I’m happy to write about two touching events consistent with my vision that I helped organize the last few months: teaching middle schoolers folk dance, and organizing a youth-led contra in Santa Fe.
Rob Campbell invited me into his 4th-5th-6th grade class at the Montessori of the Rio Grande Charter School to teach folk dance. As a dance leader, I’m still pretty green, but I have a real passion for bringing dance to the next generation. So without any preparation, other than thinking about how to help kids dance together, I went in with my headset mic, my battery-powered amplifier, a few index cards, and my enthusiasm and positive attitude. Rob had already done some great preparation with the kids, letting them know about calls that are in 8 beats and so on. He’s a long-time dancer and does the sound at many of the Albuquerque dances. His wife, Deb, has been a pivotal figure, too, organizing “Boo camp” and many other things in our community. When I arrived, the kids were ready to dance. I talked a bit about music and the structure of a dance, but got them moving pretty quickly. I wasn’t expecting some of the challenges, such as reluctance to hold hands between selected people and social structure (friends, not friends, etc.) that would be a powerful force for who was willing to dance with whom. However, calling dances where the kids kept their partners (reels, circle mixers without the “mix”) usually worked just fine, and having the partner anchor I think was helpful for beginners. Oh, and the word “partner” — I quickly starting saying “pair” because they didn’t want it to sound like they were dating or anything. Rob reported back, “The children loved it, and I even got some feedback from parents because their children are talking about how fun it was at home. A few children were even practicing some of the moves yesterday at school!”
We had several weeks together in school, but we both wanted the kids to dance to live music out in the world. On March 5th we had a 6-7pm pre-contra dance in Albuquerque with his class, and some of the parents danced, too. The McPapenhagen’s played for us (Gary Papenhagen, Scott Mathis, and Linda Mathis). The kids loved, loved, loved the live music! We danced several dances, concluding with a donut dance one of the kids wrote!
Donut formation dance
Anastasia and Erik Erhardt
Formation: Donut (longways set, bent into a circle)
(8) Partner allemande Right 1X
(8) Partner allemande Left 1X
(8) Right-diagonal Do-si-do
(8) Left-diagonal Do-si-do
(8) Partner two-hand turn 1X or 2X
(8) Right-diagonal right-elbow turn 1X
(8) Left-diagonal right-elbow turn 1X
(8) Partner Do-si-do
(32) Sashay the donut
Notes: C: Sashay the donut – choose a couple, they sashay between the lines, each subsequent couple following them, backing out when they return home. It effectively turns the donut inside out.
Rob wrote, “Thanks so much for hosting a fabulous dance for my class last Saturday! Everyone loved it, and parents are still talking to me about how fun it was. They also can’t stop talking about what a great job you did, and that they think you should be working with children all the time. Several families have expressed interest in coming to more dances! Woohoo!”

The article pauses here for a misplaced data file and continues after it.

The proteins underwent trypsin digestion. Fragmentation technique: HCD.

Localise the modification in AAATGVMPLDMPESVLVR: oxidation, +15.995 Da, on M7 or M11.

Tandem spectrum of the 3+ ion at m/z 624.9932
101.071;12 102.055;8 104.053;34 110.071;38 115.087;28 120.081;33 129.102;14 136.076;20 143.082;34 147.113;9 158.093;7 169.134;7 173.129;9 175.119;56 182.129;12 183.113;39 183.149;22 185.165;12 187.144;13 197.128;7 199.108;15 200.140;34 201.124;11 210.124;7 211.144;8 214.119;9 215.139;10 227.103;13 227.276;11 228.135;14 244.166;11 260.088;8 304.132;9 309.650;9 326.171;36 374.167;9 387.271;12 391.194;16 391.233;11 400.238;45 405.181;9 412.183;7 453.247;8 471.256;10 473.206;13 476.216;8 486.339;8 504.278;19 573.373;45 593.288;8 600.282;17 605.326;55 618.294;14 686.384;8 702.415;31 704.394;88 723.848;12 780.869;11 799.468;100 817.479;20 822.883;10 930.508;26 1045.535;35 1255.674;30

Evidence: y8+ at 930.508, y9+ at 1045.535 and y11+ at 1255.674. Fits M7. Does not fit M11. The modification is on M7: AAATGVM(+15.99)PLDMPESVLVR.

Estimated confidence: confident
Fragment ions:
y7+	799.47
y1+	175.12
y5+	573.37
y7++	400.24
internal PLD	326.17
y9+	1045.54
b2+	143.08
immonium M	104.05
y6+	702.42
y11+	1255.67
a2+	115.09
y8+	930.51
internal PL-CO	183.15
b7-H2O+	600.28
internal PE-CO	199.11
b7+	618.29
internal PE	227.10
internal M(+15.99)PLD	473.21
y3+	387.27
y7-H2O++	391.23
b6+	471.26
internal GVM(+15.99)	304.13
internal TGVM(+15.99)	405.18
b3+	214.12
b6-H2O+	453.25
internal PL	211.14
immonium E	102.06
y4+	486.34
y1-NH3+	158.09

The Mullanys (Riley 14 and Maddy 17) and Lauren Soherr (11) rock my New Mexico contra world! I hosted a youth-led dance, Sat March 12th in Santa Fe, that featured the young Mullanys as the band with Lauren and I calling. Riley (guitar) and Maddy (fiddle) worked all day on sets of tunes. There included a few particularly challenging tunes, but all were played with character and feel, personality. Riley’s including more walking bass in his guitar playing, and Maddy playing has a cheerful, spirited lilt. They are an easy-going band to call to, and a delight to listen and dance to.
Lauren is a natural and able performer. Lauren has called a few dances, and her dad David has been encouraging for her. She showed up at the dance with a dance or two prepared, but had this sheet of dances from the CDSS website. I asked her how many she wanted to call, she didn’t know, but I knew she could do more than two. So we stepped to a quiet area and I had her call a couple more off the sheet. She had them immediately. So it was decided. I’ll call one, she’ll call one, and we’ll do that until she has to go home. I helped her get started and finish the first two, but I handed her the mic on the third and forth and let her go. She can go as far as she can dream.
Maddy and I called a six-dance medley (four times though each one) with a set of six tunes that Marj (mom) and Riley worked up. It was really exciting. We followed the NEFFA format, where the last time through each dance is called by the next person so the new caller’s voice is familiar for the change to the next dance. The music was awesome. We called easy dances because the novelty is in the no-walk through, what’s-coming-next? form of the medley. I would really like to do this again. Oh, yeah, Maddy’s a solid caller, too.
Laurel Wilson, of Wilson family fame, led a song to end the night. She had learned the song that day and brought her guitar, which she’s been playing for less than a year, to accompany herself. She’s becoming a confident performer and I hope she’ll help close our dances regularly with a song.
I’m excited to see what we can do when we have all our talented youth together. Lauren Lamont, Mia Bertelli, Karina Wilson, Leticia Gonzales, and many others bring my evenings to vibrant life when they’re there, too. I really love my young contra family.